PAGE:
Flexibility training, like any other form of training, should follow a systematic progression. Performing flexibility techniques that are too difficult for an individual can be as dangerous as any other form of exercise. Some examples of flexibility techniques include self-myofascial release (foam rolling), static stretching and dynamic stretching.
Self-myofascial release (SMR) is essentially a form of self-massage and can reduce pain from latent trigger points. SMR is a stretching technique that focuses on the fibrous tissue that surrounds and separates muscle tissue (fascia) and the neural system of the body. By applying gentle force to an adhesion or “knot,” the elastic muscle fibers are altered from a bundled position into alignment with the direction of the muscle. The gentle pressure applied with implements, such as foam roller, will stimulate sensory receptors (golgi tendon organs) controlled by the nervous system, causing the muscle to relax.
SMR is recommended as part of a warm-up as well as the cool-down process. SMR can be performed on a daily basis, unless recommended otherwise by a health-care professional. When performing SMR, it is important to apply pressure each ‘’knot’’ for a minimum of 20 to 30 seconds, to allow the nervous system time to override the stretch reflex and relax the muscle. The release of an adhesion can quite often be felt and is often characterised by progressive pain relief.
Acute Variables for Self-Myofascial Release
|Frequency||Sets||Repetitions||Duration of Repetition|
|Daily (unless otherwise specified)||1||n/a||20–30 sec.|
Self-Myofascial Release Contraindications
|Malignancy||Eczema and other skin lesions|
|Osteomyelitis (infection of bone tissue)||Healing fractures|
|Phlebitis (infection of superficial veins)||Obstructive edema|
|Cellulitis (infection of soft tissue)||Advanced diabetes|
|Acute rheumatoid arthritis||Hematoma or systemic/localized infection|
|Blood clot||Goiter (enlarged thyroid)|
Static stretching has been the most common flexibility training technique used by fitness enthusiasts and athletes. Static stretching is the process of passively taking a muscle to the point of tension and holding the stretched position for a minimum of twenty to thirty seconds.
Holding a muscle in a stretched position for a prolonged period of time allows the muscle to relax and elongate. This improves tissue extensibility, allowing greater joint range of motion. By improving the extensibility of mechanically shortened muscles, muscles can be reset to obtain the ideal length-tension relationships, improve posture, joint range of motion, and function prior to activity.
Static stretching can be performed on a daily basis unless recommended otherwise by a health-care professional. When performing static stretching, it is important to hold the first point of tension for a minimum of twenty to thirty seconds to allow the muscle enough time to elongate. In addition, static stretching is recommended as a cool-down to reset muscles back to their proper resting lengths.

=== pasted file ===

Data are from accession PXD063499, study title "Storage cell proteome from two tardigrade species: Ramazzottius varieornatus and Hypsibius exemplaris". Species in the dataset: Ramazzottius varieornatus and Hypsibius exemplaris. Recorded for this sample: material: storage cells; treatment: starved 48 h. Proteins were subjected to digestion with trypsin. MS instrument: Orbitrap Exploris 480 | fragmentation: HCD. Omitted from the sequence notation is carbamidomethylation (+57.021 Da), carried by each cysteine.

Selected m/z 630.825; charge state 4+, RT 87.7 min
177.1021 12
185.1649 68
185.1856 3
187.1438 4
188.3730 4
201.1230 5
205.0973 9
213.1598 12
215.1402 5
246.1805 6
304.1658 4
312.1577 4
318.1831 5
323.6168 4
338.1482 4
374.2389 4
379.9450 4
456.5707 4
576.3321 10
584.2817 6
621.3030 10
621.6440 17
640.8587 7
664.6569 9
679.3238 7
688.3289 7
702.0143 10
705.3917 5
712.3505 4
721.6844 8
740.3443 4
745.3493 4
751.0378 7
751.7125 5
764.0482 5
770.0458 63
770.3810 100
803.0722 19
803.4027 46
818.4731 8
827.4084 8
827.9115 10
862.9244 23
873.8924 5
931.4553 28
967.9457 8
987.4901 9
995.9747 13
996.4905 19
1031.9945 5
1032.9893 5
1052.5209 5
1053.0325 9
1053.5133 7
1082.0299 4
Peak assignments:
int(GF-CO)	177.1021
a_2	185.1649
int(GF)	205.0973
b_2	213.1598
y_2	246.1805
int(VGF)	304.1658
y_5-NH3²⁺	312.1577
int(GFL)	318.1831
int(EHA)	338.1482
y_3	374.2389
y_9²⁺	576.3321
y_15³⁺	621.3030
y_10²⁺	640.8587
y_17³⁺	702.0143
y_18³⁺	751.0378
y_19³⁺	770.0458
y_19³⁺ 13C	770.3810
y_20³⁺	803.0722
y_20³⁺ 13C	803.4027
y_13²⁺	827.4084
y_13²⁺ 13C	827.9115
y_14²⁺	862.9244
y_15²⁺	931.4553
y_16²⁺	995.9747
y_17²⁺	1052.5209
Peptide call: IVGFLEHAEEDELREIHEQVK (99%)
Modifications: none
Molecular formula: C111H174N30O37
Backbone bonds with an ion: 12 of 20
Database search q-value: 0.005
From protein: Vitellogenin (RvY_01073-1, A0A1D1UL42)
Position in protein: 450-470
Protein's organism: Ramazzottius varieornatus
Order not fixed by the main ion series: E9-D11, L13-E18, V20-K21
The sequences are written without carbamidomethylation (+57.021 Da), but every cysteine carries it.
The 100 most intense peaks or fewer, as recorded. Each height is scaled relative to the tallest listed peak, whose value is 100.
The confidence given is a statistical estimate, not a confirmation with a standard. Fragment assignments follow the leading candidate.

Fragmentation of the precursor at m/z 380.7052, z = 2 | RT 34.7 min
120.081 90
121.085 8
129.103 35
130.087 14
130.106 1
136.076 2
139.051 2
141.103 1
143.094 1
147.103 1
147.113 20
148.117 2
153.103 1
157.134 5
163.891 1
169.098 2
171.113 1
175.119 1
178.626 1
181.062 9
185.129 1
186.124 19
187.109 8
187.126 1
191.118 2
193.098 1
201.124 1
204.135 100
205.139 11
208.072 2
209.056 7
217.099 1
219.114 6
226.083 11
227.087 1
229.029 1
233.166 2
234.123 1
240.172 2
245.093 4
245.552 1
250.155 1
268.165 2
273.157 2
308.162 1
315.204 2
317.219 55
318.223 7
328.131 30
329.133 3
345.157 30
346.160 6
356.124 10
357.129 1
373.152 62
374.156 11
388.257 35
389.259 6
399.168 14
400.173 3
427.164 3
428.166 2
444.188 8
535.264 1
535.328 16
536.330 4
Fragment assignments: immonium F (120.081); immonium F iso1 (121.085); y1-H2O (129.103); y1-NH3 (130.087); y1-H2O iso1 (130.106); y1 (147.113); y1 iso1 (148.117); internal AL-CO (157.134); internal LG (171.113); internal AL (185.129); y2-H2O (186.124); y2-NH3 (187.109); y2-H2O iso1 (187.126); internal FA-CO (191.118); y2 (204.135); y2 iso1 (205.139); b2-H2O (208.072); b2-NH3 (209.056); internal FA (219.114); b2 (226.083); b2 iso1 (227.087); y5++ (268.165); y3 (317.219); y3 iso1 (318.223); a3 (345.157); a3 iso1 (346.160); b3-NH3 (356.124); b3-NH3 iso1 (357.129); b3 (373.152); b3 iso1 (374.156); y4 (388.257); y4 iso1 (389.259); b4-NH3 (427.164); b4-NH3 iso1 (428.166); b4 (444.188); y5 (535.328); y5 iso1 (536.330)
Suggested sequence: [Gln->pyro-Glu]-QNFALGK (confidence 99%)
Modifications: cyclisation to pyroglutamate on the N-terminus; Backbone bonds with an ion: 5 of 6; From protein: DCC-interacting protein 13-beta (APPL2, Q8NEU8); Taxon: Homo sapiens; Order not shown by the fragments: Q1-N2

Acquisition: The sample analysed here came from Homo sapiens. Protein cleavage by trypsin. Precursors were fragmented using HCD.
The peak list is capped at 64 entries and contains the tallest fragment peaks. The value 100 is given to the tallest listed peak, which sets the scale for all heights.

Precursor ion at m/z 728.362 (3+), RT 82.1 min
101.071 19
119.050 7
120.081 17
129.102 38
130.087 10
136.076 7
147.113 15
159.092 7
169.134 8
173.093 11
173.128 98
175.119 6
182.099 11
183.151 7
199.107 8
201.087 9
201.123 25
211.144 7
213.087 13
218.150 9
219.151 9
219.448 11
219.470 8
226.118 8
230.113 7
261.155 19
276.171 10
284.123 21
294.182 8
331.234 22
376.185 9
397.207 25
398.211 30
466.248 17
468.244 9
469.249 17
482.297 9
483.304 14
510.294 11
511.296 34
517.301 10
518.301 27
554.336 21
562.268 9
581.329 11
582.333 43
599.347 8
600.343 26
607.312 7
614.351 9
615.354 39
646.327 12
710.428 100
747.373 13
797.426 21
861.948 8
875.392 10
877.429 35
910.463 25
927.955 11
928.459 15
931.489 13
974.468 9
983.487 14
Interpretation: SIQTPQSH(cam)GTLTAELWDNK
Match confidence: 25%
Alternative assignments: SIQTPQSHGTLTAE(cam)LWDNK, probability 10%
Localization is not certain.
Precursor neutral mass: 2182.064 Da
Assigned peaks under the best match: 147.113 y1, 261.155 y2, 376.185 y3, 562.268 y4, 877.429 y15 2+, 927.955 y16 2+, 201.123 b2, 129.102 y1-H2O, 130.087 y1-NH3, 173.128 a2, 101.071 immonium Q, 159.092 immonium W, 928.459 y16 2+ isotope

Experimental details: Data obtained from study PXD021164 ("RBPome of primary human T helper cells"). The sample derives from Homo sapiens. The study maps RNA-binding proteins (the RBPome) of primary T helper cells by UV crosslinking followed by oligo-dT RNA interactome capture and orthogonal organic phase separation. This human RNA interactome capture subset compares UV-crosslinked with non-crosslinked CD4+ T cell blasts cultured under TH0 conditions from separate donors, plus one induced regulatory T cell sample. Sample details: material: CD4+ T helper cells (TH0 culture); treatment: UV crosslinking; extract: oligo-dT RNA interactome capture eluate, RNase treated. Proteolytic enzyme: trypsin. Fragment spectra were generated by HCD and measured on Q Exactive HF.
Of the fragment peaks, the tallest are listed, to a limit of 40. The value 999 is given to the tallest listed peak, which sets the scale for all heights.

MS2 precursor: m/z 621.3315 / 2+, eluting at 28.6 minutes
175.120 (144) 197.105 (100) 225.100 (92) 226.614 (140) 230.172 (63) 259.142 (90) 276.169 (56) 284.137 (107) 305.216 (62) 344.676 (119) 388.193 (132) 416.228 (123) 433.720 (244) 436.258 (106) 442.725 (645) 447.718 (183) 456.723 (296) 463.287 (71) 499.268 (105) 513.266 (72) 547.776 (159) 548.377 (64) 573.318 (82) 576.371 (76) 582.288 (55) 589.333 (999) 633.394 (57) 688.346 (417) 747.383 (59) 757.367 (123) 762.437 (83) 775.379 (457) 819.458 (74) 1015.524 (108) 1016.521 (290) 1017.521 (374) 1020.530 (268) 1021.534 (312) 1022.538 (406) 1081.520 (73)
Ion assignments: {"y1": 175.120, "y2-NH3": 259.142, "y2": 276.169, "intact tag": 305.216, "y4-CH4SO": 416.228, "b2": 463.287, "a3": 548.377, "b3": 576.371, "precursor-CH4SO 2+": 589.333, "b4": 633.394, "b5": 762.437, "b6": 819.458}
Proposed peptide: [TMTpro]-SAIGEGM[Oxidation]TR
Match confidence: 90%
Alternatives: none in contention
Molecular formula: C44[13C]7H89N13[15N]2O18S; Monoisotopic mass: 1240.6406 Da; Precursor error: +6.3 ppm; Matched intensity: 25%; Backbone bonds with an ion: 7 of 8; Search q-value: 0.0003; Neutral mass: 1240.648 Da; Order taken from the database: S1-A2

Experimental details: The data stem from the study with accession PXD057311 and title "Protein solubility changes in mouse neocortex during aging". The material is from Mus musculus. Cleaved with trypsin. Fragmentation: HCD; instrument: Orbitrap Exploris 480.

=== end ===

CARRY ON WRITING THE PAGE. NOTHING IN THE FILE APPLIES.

Static stretching is usually best performed as a means of restoring muscle lengths, after bouts of exercise, whilst the muscles are warm. Static stretching may be used as a form of corrective exercise, as part of a warm up, in instances where shortened and overactive muscles are likely to hinder exercise performance, or result in injury. It should be noted however that by using static stretching, one deactivates the stretch reflex (the elastic recoil), and in doing so may reduce force production of that muscle. For this reason, many athletes prefer mobility and dynamic stretching drills in preparation for activity, especially competition. A modern approach to flexibility training involves not only stretching the overactive/ tight muscles, but activating the lengthened/ underactive muscles E.g. if the hip flexor is tight one should ensure that the gluteals are activated so as to avoid a pattern of altered reciprocal inhibition (the over relaxation of one muscle due to the increased contraction/ neural drive of its antagonist). This is a better long term approach, whereby one is not only treating the symptoms (tight muscle), but addressing the cause.
Acute Variables for Static Stretching
|Frequency||Sets||Repetitions||Duration of Repetition|
|Daily (unless otherwise specified)||n/a||1-3||20–30 sec.|
Precautions and Contraindications for Static Stretching
Special populations (hypertensive, obese, pregnant, etc.)
Acute injury/muscle strain or tear of muscle being stretched
Dynamic stretching uses the force production of a muscle and the body’s momentum to take a joint through the full available range of motion. Body-weight squats, medicine-ball rotations, and walking lunges are good examples of dynamic stretching.
In essence, dynamic stretches are low-intensity exercises that mimic the higher-intensity activities to follow.
Some benefits of dynamic stretching include increasing heart rate and respiration, helping to deliver oxygen to the blood and working muscles, in addition to increasing tissue temperature. Several research studies have shown that dynamic stretching is useful before athletic competitions to reduce muscle tightness and improve overall performance by enhancing the nervous system’s ability to contract muscles forcefully.
Acute Variables for Dynamic Stretching
|Daily (unless otherwise specified)||1||10-15||3 – 10 exercises|
Precautions and Contraindications for Dynamic Stretching
Poor core strength
Poor tissue extensibility